$ s="quoted string" + symbol + "xxx"
$ show sym s
S = "quoted string"xxx"

In most languages, the architect has carefully chosen and documented rules. Most of them have very good reasons for existing, especially in a language as mature as DCL. In general, rules have good points and bad points (and which is which can vary depending on circumstance). DCL is no exception. The secret is to understand and exploit language rules to your advantage, rather than work against them and complain.

Please make sure you've familiarised yourself with the language definition before claiming a bug or anomoly.
A crucible of informative mistakes
Willem Grooters
Honored Contributor

Re: DCL anomaly

John:

I know it all (well, most). I don't doubt the intentions, and sure, it will have a reason. Nevertheless, the absence of detection of undefined symbols in some string assignments compared to other contexts is different, no matter it's intentional and well documented - hence "Anomaly". It doesn't mean it's wrong or bad. At least, it is documented. That's good.
The consequence however is that a simple typo in symbol name may now go undetected, so will an now symbol that would normally be defined that is - for some reason) undefined - causing a whole set of applications fail to start or run properly, and finding out what causes it can be a hell of a job, if possible at all. Not just in development of test - it can happen in a production environment as well.

Therefore, it would be a nice thing that undefined symbols were signalled in these assignments - on request only, of course.

Alas, DCL lacks that ability, built in many, if not all compilers.

One should just be aware. (and hopefully, there will be such facility some day :))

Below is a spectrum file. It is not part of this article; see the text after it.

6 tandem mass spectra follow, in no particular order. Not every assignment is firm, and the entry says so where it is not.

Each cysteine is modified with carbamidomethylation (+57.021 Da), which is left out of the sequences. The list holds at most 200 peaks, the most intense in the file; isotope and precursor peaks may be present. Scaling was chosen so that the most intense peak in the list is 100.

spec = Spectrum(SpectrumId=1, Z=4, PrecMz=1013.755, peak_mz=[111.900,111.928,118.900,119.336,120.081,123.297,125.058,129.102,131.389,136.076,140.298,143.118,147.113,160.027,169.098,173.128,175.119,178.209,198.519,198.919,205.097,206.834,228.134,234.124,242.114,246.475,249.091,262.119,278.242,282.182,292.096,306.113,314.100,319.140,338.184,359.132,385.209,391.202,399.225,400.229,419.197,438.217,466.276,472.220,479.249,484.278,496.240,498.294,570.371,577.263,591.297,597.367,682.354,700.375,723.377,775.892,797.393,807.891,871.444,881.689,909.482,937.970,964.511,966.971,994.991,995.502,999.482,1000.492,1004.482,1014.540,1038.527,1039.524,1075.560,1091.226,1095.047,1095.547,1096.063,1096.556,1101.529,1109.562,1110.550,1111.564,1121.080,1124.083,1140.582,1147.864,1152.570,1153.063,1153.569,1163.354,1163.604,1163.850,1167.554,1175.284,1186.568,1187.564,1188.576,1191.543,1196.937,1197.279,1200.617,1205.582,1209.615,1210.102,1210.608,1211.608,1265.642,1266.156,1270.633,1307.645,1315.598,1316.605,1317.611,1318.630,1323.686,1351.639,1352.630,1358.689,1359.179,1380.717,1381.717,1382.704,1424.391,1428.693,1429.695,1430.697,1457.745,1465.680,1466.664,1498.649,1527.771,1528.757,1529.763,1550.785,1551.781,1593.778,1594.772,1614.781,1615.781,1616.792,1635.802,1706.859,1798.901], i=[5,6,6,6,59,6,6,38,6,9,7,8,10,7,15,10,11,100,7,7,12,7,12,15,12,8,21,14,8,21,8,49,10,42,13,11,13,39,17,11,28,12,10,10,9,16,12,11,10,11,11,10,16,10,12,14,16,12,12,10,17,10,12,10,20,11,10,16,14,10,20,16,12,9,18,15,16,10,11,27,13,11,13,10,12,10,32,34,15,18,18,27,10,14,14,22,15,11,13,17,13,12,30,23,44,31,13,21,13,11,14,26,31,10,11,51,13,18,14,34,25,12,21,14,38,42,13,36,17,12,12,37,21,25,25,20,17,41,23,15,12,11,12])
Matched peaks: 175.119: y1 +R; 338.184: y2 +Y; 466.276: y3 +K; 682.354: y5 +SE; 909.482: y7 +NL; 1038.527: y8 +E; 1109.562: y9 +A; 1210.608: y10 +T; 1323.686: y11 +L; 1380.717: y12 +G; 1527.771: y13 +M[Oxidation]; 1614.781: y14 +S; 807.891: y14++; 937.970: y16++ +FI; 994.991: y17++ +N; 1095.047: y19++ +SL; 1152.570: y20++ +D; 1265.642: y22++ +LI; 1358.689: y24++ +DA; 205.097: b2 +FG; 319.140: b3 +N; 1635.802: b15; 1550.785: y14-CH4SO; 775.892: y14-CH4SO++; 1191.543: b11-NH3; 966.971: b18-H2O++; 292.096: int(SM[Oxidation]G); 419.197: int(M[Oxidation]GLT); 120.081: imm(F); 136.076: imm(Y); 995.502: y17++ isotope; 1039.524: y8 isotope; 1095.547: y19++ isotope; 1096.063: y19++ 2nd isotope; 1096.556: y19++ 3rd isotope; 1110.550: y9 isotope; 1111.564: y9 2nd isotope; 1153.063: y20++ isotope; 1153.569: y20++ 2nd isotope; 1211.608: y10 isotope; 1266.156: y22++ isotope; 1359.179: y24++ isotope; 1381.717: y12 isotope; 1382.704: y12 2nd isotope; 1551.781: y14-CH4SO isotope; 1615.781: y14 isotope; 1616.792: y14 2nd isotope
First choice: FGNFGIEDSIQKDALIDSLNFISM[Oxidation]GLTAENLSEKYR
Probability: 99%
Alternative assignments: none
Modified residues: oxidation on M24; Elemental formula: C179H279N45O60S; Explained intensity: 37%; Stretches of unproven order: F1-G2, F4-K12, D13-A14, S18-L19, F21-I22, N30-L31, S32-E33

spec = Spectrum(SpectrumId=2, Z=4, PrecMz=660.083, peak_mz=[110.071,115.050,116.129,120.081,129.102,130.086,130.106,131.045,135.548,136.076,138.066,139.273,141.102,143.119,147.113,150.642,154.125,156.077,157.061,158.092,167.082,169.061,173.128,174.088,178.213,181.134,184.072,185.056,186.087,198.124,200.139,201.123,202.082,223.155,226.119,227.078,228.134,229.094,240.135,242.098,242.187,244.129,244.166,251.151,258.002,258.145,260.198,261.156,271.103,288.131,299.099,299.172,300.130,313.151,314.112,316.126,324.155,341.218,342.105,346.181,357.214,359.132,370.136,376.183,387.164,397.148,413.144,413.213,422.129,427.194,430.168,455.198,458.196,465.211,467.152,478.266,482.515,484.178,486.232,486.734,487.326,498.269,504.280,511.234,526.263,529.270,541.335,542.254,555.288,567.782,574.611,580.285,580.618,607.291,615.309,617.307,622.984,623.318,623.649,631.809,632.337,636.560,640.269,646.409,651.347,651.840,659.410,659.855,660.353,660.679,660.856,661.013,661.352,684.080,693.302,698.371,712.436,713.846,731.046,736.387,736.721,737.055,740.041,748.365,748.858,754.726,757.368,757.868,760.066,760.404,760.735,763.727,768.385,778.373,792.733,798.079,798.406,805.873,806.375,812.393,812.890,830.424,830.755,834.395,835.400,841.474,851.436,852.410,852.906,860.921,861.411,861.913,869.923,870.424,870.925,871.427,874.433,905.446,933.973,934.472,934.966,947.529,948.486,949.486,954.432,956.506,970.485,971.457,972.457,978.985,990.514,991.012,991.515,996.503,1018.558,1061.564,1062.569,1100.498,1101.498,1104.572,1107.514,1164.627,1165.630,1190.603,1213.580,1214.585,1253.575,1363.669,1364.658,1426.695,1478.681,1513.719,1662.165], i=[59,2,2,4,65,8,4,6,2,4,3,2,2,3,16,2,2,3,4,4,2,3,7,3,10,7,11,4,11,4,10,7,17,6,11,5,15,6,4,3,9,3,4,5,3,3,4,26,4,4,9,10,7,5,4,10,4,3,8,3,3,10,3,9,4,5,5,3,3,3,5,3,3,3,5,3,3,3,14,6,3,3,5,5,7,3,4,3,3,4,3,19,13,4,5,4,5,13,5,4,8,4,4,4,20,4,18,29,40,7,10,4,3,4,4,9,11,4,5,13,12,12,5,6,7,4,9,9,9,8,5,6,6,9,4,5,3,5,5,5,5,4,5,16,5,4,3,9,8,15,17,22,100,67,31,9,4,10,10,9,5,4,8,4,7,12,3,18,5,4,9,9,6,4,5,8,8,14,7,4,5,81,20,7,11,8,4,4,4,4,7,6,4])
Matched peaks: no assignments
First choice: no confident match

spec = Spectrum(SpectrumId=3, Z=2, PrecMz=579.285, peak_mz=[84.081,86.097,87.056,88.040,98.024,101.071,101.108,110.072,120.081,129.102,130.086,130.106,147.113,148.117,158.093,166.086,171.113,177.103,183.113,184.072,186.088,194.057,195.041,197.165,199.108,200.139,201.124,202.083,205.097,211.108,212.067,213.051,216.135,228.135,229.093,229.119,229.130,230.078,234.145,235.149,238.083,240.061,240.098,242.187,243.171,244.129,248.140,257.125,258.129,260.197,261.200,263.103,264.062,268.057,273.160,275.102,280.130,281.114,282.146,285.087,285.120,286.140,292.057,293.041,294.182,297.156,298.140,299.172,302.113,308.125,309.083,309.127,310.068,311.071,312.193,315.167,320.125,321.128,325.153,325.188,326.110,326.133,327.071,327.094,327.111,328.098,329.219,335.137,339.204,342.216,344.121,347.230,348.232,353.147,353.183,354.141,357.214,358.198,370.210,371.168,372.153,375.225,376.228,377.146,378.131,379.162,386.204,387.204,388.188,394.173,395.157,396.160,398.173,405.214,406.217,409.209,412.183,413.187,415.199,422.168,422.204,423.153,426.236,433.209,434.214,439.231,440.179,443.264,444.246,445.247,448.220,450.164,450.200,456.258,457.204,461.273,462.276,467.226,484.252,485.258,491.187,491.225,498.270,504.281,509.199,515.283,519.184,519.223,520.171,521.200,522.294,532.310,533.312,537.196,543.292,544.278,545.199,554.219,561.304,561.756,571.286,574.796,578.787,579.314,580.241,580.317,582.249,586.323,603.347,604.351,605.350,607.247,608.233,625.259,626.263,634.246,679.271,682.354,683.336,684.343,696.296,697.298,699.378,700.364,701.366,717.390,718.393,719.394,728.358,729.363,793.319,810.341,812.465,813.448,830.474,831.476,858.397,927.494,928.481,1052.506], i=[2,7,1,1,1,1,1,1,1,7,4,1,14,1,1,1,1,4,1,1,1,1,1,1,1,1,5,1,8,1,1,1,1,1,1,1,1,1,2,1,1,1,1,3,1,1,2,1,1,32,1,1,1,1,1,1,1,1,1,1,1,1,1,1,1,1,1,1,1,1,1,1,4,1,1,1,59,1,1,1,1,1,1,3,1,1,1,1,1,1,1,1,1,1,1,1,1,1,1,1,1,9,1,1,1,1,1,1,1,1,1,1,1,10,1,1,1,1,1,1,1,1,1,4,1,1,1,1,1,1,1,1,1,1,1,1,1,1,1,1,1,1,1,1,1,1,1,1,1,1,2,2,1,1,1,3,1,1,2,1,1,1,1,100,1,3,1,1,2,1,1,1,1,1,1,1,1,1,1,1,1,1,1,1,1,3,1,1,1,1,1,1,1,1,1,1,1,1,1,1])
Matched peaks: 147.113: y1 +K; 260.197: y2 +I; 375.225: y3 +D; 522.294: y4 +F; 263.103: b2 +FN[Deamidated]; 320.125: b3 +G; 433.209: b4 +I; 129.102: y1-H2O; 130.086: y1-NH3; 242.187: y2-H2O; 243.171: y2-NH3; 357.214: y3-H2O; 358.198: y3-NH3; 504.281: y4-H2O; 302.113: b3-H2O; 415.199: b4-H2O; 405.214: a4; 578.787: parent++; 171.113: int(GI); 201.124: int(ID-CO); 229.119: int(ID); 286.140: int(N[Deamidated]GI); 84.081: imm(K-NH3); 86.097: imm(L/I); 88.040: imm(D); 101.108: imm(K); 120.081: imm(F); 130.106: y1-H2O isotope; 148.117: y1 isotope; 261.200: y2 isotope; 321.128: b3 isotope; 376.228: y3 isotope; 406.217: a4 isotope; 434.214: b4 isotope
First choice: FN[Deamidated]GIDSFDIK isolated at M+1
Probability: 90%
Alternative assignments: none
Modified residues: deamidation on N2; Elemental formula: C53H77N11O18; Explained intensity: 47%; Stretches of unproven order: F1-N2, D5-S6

Willem Grooters
OpenVMS Developer & System Manager
Jon Pinkley
Honored Contributor

Re: DCL anomaly

I agree some type of DCL debugger would be nice, and the ability to see symbol substitution in action, along with the "phase" and scope (global,local+depth).

If you have ever worked with a Cisco router, they have debug built in for all kinds of things, for example, if you use the commands: (NOTE WELL donâ t do this on a production router unless you know what you are doing! It is show here as an example of how cisco debug output looks, as a one possible way DCL substitution tracing could be handled, although with 8K symbols, it could be quite verbose :-)

# term mon
# debug ip nat detailed
IP NAT detailed debugging is on
3w6d: NAT*: i: tcp (172.30.205.81, 2283) -> (192.168.122.22, 23) [14207]
3w6d: NAT*: s=172.30.205.81, d=192.168.122.22->192.168.221.22 [14207]
3w6d: NAT*: o: tcp (192.168.221.22, 23) -> (172.30.205.81, 2283) [20258]
3w6d: NAT*: s=192.168.221.22->192.168.122.22, d=172.30.205.81 [20258]
#undeb all
All possible debugging has been turned off
#

You will see the address translations in action; before and after they are applied to source and destination addresses. It is similar in output to what set watch file produces.

And although these are substitutions are documented, I am not as sure as John G that they were all intentional behaviors, there are some extremely bizarre interactions. Can they be exploited? Possibly. Should the default behavior change? No. I am quite sure if it was being redone as a clean slate project, it would be done differently.